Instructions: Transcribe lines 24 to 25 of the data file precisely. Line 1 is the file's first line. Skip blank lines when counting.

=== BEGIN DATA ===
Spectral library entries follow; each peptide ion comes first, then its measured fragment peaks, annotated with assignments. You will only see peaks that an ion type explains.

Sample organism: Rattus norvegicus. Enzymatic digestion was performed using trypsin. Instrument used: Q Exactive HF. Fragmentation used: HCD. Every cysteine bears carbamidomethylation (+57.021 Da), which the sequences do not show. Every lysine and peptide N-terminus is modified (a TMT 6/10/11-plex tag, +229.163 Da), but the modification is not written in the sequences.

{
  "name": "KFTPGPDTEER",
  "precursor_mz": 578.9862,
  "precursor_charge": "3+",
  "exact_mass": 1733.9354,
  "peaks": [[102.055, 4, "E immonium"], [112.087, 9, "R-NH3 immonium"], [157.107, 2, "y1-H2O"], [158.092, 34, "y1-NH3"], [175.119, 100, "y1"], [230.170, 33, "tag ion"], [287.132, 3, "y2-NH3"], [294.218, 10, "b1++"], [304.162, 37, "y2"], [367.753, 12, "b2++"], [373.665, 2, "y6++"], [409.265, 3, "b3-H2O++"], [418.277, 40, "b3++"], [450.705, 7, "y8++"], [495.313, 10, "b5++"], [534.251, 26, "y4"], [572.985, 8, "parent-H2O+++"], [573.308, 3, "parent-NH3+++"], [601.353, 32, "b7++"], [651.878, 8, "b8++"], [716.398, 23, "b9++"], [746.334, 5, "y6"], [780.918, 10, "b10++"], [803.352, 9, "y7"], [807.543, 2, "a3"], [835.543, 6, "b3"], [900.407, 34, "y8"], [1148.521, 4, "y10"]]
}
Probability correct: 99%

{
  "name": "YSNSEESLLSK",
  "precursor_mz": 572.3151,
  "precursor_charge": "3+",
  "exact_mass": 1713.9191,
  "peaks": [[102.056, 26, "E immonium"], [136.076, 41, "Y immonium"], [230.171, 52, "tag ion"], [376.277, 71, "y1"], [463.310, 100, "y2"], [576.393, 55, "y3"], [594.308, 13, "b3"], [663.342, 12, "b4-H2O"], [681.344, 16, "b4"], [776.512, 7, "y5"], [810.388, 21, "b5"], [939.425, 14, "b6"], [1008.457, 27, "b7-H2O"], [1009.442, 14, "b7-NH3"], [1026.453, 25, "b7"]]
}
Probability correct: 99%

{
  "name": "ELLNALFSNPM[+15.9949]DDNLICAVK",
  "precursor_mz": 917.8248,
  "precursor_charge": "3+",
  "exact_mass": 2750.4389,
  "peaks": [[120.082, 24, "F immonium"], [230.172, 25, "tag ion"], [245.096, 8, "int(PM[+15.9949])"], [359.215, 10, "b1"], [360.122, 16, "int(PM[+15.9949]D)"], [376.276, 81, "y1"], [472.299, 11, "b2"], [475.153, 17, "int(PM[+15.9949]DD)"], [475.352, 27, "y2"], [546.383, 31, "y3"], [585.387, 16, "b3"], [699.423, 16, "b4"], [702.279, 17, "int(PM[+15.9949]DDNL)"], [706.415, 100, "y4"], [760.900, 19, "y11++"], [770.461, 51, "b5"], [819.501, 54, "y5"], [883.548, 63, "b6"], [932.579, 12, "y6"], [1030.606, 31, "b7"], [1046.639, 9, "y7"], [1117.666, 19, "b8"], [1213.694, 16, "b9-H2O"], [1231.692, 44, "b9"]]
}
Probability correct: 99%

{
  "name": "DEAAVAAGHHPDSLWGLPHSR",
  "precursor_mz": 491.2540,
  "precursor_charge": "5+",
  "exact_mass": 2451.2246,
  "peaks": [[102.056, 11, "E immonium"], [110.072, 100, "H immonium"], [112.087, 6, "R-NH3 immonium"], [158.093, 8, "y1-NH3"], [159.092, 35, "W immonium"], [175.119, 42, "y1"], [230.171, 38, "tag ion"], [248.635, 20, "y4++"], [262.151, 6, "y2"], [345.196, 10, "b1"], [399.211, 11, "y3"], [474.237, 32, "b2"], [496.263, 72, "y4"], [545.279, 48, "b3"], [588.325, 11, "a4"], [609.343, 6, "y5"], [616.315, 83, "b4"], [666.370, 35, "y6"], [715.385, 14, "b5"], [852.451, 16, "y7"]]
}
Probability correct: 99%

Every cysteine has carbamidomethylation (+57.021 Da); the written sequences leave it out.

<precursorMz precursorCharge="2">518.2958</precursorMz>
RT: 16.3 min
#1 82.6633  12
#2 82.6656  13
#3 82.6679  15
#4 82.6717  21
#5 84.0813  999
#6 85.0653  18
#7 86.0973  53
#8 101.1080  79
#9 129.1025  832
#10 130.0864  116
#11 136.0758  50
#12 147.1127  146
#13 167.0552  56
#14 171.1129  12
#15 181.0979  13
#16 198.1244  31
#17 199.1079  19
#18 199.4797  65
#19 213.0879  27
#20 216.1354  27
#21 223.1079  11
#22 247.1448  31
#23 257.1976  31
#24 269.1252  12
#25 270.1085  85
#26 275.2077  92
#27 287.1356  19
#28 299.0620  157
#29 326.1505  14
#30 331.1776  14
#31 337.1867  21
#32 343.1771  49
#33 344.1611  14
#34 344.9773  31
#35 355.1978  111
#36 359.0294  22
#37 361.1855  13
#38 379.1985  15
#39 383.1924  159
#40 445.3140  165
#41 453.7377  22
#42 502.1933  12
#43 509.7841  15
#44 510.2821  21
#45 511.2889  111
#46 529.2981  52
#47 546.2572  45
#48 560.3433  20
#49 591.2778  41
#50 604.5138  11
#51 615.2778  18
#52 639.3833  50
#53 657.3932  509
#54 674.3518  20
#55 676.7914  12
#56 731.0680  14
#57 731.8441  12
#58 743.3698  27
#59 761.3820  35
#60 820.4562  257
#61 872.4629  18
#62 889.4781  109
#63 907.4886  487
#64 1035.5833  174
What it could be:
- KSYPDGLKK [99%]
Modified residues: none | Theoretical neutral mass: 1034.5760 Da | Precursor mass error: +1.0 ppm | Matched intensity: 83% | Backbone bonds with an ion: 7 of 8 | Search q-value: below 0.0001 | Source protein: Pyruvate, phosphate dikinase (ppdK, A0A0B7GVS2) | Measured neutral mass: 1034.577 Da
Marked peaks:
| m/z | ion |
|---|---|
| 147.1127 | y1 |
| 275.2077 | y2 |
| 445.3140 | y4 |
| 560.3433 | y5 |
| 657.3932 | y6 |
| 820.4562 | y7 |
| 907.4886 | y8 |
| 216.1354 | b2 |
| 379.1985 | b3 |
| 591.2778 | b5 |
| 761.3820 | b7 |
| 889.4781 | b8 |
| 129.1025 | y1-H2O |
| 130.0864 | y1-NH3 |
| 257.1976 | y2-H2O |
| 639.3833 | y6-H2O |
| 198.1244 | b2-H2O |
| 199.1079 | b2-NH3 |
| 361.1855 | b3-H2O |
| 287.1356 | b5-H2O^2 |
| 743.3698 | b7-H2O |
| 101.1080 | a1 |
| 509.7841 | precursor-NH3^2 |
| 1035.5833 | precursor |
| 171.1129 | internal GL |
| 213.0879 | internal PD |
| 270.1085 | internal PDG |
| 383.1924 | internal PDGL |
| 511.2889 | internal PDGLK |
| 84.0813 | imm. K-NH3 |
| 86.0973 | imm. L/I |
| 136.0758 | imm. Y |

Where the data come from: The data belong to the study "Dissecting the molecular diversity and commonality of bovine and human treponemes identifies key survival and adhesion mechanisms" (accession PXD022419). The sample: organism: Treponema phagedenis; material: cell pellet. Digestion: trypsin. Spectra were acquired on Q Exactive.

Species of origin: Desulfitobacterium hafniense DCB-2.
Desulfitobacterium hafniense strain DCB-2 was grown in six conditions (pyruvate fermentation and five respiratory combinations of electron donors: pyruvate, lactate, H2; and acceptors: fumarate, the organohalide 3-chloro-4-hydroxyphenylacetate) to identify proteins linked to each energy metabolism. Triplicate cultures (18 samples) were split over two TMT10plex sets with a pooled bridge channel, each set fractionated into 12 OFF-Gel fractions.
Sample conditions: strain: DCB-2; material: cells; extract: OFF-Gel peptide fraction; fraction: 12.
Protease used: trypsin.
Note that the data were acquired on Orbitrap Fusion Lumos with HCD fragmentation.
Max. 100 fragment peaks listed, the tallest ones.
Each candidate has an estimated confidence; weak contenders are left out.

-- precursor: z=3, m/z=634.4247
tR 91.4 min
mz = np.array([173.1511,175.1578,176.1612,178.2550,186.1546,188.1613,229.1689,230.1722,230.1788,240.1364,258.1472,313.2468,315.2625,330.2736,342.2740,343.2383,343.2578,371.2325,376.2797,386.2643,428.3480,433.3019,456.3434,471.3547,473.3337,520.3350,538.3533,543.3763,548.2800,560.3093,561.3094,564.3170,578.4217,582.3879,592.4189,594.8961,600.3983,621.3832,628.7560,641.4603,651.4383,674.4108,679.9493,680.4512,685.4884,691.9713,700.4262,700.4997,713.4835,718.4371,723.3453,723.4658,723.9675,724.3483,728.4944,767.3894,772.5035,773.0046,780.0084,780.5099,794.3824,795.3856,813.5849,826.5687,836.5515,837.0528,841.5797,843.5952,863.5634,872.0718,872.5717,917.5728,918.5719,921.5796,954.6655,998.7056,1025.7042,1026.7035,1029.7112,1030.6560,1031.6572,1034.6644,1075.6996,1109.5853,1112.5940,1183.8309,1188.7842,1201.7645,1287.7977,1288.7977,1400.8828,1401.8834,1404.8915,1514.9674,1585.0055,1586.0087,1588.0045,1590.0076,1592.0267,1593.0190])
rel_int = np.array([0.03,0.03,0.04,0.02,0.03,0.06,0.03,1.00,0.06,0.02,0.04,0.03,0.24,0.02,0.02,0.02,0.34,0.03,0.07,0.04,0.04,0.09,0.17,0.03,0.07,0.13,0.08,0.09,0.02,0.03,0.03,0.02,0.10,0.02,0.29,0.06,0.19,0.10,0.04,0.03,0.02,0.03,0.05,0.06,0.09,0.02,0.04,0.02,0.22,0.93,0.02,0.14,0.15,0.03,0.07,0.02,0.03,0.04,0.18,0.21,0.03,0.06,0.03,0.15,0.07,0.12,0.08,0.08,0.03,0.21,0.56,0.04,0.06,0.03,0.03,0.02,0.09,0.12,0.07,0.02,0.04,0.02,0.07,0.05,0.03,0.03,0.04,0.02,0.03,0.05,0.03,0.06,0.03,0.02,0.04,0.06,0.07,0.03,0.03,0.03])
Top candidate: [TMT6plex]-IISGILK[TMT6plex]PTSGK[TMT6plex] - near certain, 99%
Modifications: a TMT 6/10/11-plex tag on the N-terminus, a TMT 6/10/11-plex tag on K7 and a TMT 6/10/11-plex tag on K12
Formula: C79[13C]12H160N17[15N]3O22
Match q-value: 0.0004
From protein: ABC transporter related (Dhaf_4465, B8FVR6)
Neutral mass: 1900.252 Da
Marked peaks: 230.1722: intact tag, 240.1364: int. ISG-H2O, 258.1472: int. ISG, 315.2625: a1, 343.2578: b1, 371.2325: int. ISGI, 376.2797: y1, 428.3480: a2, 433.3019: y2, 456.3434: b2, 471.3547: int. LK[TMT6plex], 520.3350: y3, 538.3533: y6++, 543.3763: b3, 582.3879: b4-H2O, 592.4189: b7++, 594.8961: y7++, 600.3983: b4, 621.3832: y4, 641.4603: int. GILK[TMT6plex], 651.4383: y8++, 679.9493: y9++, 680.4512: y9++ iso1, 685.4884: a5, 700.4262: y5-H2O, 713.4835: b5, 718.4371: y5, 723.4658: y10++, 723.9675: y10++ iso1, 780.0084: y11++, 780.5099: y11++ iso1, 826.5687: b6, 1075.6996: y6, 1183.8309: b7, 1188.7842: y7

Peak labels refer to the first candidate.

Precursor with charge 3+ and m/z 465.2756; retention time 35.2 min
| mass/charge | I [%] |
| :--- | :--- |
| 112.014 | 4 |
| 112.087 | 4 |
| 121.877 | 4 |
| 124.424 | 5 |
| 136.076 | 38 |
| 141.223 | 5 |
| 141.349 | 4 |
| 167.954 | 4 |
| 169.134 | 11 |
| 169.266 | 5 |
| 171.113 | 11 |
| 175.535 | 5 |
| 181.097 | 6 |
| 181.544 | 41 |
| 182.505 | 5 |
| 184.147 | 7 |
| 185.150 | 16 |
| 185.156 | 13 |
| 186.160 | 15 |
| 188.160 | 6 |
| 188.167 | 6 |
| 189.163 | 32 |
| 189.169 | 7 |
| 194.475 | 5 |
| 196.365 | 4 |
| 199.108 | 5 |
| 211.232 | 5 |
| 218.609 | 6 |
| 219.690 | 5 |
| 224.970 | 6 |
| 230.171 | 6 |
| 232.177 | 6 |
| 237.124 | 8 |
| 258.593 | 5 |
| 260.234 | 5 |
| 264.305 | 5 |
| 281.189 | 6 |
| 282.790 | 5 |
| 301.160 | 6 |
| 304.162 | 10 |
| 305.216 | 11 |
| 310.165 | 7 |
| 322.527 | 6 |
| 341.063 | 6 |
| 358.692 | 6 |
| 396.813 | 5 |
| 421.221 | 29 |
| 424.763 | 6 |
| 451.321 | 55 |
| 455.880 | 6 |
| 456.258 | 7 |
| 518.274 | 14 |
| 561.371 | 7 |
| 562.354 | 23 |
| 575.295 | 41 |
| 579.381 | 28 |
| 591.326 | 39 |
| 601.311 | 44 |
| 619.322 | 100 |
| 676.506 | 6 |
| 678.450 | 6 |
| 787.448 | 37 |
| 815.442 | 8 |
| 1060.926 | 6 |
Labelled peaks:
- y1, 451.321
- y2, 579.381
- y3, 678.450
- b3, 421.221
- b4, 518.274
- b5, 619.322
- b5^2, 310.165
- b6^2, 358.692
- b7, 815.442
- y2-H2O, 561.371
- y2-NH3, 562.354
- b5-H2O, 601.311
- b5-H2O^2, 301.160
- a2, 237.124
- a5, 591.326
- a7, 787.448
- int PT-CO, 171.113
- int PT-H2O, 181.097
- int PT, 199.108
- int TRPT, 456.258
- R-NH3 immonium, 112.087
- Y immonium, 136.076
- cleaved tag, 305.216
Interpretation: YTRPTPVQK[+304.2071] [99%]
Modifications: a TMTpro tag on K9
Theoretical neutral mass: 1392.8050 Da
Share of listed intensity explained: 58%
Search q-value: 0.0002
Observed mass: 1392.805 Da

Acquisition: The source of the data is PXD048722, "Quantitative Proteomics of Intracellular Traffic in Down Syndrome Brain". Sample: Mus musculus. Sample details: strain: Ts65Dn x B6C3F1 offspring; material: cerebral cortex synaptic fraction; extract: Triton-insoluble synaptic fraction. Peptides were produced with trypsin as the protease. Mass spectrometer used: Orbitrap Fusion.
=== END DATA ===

  "peaks": [[120.082, 24, "F immonium"], [230.172, 25, "tag ion"], [245.096, 8, "int(PM[+15.9949])"], [359.215, 10, "b1"], [360.122, 16, "int(PM[+15.9949]D)"], [376.276, 81, "y1"], [472.299, 11, "b2"], [475.153, 17, "int(PM[+15.9949]DD)"], [475.352, 27, "y2"], [546.383, 31, "y3"], [585.387, 16, "b3"], [699.423, 16, "b4"], [702.279, 17, "int(PM[+15.9949]DDNL)"], [706.415, 100, "y4"], [760.900, 19, "y11++"], [770.461, 51, "b5"], [819.501, 54, "y5"], [883.548, 63, "b6"], [932.579, 12, "y6"], [1030.606, 31, "b7"], [1046.639, 9, "y7"], [1117.666, 19, "b8"], [1213.694, 16, "b9-H2O"], [1231.692, 44, "b9"]]
}